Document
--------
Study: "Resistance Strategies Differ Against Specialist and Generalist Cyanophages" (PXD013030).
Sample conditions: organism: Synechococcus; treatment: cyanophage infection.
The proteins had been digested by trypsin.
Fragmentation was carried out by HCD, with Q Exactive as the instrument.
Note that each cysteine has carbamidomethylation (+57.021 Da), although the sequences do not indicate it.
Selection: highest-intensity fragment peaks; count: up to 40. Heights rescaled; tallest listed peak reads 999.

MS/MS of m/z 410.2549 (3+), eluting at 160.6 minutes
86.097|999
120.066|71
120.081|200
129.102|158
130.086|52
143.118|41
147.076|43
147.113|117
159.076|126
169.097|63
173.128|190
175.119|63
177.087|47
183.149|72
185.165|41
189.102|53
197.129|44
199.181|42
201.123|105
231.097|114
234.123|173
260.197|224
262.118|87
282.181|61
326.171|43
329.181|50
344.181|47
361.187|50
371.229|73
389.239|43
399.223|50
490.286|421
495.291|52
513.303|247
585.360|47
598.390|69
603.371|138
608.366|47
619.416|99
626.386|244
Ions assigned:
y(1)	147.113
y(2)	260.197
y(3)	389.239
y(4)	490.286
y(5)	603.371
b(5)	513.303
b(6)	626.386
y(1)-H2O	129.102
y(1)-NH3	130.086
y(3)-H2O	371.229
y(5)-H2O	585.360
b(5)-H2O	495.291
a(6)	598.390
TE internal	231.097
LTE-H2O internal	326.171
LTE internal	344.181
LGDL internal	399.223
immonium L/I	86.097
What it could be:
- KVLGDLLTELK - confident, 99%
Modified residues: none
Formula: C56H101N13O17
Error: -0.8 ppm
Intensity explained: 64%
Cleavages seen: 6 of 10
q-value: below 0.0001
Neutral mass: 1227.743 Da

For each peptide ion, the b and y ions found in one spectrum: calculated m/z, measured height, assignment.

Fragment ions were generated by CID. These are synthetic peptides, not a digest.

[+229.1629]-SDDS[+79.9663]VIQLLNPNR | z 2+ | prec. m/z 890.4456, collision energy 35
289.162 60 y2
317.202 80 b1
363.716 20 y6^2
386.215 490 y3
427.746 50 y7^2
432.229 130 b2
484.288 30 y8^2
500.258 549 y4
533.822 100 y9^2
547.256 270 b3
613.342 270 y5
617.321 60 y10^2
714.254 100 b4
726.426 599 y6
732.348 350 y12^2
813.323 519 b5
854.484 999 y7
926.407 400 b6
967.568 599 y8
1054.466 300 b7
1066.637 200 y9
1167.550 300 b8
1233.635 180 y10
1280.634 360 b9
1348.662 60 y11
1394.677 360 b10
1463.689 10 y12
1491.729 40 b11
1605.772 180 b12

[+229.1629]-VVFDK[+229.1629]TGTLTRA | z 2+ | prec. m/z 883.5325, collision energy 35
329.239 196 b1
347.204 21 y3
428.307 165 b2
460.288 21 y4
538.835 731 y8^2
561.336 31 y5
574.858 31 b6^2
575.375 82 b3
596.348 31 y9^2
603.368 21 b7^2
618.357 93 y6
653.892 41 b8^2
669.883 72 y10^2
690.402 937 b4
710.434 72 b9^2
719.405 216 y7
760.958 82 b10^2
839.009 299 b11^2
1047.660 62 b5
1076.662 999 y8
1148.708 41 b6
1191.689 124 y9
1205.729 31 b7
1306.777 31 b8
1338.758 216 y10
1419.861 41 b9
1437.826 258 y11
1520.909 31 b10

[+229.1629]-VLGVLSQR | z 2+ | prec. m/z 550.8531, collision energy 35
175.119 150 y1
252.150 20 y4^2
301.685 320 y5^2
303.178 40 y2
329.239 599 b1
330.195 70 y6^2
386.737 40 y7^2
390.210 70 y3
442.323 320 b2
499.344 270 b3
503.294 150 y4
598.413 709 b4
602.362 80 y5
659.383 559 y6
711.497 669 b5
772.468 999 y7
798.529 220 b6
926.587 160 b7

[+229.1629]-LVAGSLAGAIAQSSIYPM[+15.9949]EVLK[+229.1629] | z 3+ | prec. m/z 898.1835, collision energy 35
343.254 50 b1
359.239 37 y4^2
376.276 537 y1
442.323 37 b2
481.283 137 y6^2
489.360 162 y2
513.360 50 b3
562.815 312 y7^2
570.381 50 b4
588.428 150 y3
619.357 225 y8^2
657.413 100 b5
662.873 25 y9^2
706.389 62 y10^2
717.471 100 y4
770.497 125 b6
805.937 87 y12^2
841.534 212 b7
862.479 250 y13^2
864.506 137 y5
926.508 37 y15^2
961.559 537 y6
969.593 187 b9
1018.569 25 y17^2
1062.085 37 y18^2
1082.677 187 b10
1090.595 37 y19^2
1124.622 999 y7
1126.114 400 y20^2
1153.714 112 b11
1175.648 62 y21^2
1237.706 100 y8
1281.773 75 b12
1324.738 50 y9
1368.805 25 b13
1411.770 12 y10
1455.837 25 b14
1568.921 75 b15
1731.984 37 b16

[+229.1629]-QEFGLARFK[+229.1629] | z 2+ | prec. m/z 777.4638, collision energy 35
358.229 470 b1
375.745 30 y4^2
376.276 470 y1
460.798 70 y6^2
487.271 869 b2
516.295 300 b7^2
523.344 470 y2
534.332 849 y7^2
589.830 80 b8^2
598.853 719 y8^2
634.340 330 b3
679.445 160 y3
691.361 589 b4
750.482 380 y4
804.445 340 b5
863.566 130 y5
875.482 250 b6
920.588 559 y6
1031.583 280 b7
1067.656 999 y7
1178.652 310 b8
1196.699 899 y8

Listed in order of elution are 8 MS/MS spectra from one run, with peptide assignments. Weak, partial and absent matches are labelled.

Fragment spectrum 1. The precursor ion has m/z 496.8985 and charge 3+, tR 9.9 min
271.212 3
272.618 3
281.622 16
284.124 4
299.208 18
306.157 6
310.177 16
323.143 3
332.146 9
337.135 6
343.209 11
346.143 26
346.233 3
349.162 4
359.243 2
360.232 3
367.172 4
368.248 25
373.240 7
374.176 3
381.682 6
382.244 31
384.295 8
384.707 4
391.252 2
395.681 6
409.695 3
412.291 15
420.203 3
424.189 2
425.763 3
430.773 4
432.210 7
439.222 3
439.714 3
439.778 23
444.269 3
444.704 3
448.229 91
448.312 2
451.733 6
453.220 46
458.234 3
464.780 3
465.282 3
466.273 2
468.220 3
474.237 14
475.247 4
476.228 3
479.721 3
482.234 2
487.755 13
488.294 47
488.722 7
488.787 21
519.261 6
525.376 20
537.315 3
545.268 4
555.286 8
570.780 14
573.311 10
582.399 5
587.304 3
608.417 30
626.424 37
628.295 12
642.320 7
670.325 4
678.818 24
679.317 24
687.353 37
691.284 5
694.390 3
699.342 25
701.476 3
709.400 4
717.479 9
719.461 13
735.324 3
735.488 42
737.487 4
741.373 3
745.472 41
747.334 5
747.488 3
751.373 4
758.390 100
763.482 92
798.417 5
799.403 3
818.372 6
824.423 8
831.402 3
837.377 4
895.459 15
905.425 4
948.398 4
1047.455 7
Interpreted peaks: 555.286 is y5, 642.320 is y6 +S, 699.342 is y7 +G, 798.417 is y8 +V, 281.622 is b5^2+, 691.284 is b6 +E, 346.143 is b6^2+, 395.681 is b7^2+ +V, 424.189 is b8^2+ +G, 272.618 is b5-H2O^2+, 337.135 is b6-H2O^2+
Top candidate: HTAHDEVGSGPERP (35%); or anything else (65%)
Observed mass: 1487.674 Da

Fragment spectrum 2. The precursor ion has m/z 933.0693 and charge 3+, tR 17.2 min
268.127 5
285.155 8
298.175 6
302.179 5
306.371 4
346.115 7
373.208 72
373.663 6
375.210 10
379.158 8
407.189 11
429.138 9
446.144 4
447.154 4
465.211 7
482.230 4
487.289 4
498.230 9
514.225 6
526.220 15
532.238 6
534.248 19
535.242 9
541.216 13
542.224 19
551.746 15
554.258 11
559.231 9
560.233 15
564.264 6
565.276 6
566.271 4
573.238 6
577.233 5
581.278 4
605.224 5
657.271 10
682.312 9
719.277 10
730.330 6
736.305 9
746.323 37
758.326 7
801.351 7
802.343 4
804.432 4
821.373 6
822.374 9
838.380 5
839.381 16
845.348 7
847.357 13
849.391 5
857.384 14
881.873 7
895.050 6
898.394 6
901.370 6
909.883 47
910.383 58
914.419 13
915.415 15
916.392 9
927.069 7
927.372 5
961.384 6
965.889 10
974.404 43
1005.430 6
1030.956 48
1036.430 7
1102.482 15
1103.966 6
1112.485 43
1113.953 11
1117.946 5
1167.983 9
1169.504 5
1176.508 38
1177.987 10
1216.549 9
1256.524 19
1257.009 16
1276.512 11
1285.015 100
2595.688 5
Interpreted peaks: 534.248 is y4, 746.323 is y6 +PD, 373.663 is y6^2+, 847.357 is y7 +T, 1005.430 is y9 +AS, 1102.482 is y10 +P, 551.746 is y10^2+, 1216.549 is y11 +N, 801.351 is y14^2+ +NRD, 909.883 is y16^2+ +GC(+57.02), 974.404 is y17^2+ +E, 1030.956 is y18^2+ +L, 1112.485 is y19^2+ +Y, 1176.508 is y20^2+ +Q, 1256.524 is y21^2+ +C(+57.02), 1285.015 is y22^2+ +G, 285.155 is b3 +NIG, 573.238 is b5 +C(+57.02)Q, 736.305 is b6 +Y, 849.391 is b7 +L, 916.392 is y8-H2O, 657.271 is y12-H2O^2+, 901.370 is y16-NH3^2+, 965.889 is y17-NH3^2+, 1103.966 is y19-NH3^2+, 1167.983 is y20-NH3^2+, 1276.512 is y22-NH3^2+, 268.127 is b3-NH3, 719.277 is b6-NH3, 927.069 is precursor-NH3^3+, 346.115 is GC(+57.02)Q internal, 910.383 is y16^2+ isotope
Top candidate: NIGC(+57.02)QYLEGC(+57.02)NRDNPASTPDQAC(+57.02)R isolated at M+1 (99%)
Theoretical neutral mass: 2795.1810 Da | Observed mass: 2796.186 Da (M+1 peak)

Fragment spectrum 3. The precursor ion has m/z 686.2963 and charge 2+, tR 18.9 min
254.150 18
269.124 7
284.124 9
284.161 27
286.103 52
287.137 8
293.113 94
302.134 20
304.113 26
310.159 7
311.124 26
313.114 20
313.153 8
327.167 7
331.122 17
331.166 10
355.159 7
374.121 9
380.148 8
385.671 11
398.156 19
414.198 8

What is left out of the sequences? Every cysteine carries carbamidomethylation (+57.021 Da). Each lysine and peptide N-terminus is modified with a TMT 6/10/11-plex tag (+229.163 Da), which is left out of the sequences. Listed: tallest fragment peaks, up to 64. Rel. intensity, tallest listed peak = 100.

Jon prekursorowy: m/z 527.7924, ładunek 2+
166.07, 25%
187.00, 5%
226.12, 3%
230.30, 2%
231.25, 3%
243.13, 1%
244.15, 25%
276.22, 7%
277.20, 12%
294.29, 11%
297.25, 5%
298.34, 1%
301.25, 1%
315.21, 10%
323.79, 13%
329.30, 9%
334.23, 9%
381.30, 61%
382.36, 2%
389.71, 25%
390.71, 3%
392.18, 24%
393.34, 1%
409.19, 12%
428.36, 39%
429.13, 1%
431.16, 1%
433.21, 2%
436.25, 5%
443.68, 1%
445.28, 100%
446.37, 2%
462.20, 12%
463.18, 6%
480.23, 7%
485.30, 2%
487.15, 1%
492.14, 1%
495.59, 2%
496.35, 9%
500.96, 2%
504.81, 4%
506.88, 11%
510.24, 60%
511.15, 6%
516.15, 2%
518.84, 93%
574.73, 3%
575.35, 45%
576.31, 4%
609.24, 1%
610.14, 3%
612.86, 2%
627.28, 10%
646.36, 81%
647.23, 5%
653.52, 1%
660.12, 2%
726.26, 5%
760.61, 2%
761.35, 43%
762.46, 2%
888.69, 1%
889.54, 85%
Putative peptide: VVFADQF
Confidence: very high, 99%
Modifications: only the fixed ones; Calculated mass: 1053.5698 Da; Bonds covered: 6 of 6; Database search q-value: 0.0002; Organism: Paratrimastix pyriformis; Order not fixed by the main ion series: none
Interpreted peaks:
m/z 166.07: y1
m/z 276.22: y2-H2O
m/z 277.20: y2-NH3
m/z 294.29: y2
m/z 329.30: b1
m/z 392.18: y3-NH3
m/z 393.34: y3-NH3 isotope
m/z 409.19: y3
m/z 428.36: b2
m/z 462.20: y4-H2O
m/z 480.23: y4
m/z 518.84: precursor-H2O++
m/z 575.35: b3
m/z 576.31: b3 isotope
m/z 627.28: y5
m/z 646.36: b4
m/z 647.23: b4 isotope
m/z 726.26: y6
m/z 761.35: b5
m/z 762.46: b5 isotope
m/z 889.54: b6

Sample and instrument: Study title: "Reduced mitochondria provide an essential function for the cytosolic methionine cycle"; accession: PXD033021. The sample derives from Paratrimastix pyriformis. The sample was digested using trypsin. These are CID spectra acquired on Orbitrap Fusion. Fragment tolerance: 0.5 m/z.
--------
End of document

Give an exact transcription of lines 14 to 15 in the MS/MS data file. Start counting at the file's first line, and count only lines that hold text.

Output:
147.076|43
147.113|117